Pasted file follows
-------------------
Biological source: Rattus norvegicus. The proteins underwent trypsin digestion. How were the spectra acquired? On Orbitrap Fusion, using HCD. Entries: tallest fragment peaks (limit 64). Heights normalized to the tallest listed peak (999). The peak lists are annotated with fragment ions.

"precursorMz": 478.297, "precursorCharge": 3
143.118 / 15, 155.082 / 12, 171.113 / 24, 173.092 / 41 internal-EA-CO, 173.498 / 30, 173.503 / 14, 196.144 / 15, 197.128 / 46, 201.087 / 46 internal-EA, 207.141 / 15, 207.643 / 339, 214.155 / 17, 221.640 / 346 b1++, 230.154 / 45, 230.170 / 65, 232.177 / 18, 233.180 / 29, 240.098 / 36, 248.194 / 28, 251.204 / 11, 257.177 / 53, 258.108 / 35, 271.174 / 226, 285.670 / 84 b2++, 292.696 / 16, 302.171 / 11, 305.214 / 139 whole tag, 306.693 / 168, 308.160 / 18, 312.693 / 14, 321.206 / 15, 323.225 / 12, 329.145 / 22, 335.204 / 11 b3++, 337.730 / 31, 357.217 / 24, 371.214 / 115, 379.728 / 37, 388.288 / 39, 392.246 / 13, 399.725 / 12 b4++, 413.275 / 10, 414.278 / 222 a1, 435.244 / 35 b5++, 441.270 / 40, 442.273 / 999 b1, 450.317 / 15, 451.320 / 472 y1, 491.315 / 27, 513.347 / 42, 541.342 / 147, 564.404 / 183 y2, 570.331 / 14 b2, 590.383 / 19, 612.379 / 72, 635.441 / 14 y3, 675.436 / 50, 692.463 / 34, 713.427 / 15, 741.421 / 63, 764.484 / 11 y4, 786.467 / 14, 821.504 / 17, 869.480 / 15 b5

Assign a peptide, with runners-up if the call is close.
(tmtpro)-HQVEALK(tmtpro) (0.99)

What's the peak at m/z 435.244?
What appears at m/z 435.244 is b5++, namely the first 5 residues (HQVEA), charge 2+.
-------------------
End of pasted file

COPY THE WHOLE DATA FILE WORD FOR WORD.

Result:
Biological source: Rattus norvegicus. The proteins underwent trypsin digestion. How were the spectra acquired? On Orbitrap Fusion, using HCD. Entries: tallest fragment peaks (limit 64). Heights normalized to the tallest listed peak (999). The peak lists are annotated with fragment ions.

"precursorMz": 478.297, "precursorCharge": 3
143.118 / 15, 155.082 / 12, 171.113 / 24, 173.092 / 41 internal-EA-CO, 173.498 / 30, 173.503 / 14, 196.144 / 15, 197.128 / 46, 201.087 / 46 internal-EA, 207.141 / 15, 207.643 / 339, 214.155 / 17, 221.640 / 346 b1++, 230.154 / 45, 230.170 / 65, 232.177 / 18, 233.180 / 29, 240.098 / 36, 248.194 / 28, 251.204 / 11, 257.177 / 53, 258.108 / 35, 271.174 / 226, 285.670 / 84 b2++, 292.696 / 16, 302.171 / 11, 305.214 / 139 whole tag, 306.693 / 168, 308.160 / 18, 312.693 / 14, 321.206 / 15, 323.225 / 12, 329.145 / 22, 335.204 / 11 b3++, 337.730 / 31, 357.217 / 24, 371.214 / 115, 379.728 / 37, 388.288 / 39, 392.246 / 13, 399.725 / 12 b4++, 413.275 / 10, 414.278 / 222 a1, 435.244 / 35 b5++, 441.270 / 40, 442.273 / 999 b1, 450.317 / 15, 451.320 / 472 y1, 491.315 / 27, 513.347 / 42, 541.342 / 147, 564.404 / 183 y2, 570.331 / 14 b2, 590.383 / 19, 612.379 / 72, 635.441 / 14 y3, 675.436 / 50, 692.463 / 34, 713.427 / 15, 741.421 / 63, 764.484 / 11 y4, 786.467 / 14, 821.504 / 17, 869.480 / 15 b5

Assign a peptide, with runners-up if the call is close.
(tmtpro)-HQVEALK(tmtpro) (0.99)

What's the peak at m/z 435.244?
What appears at m/z 435.244 is b5++, namely the first 5 residues (HQVEA), charge 2+.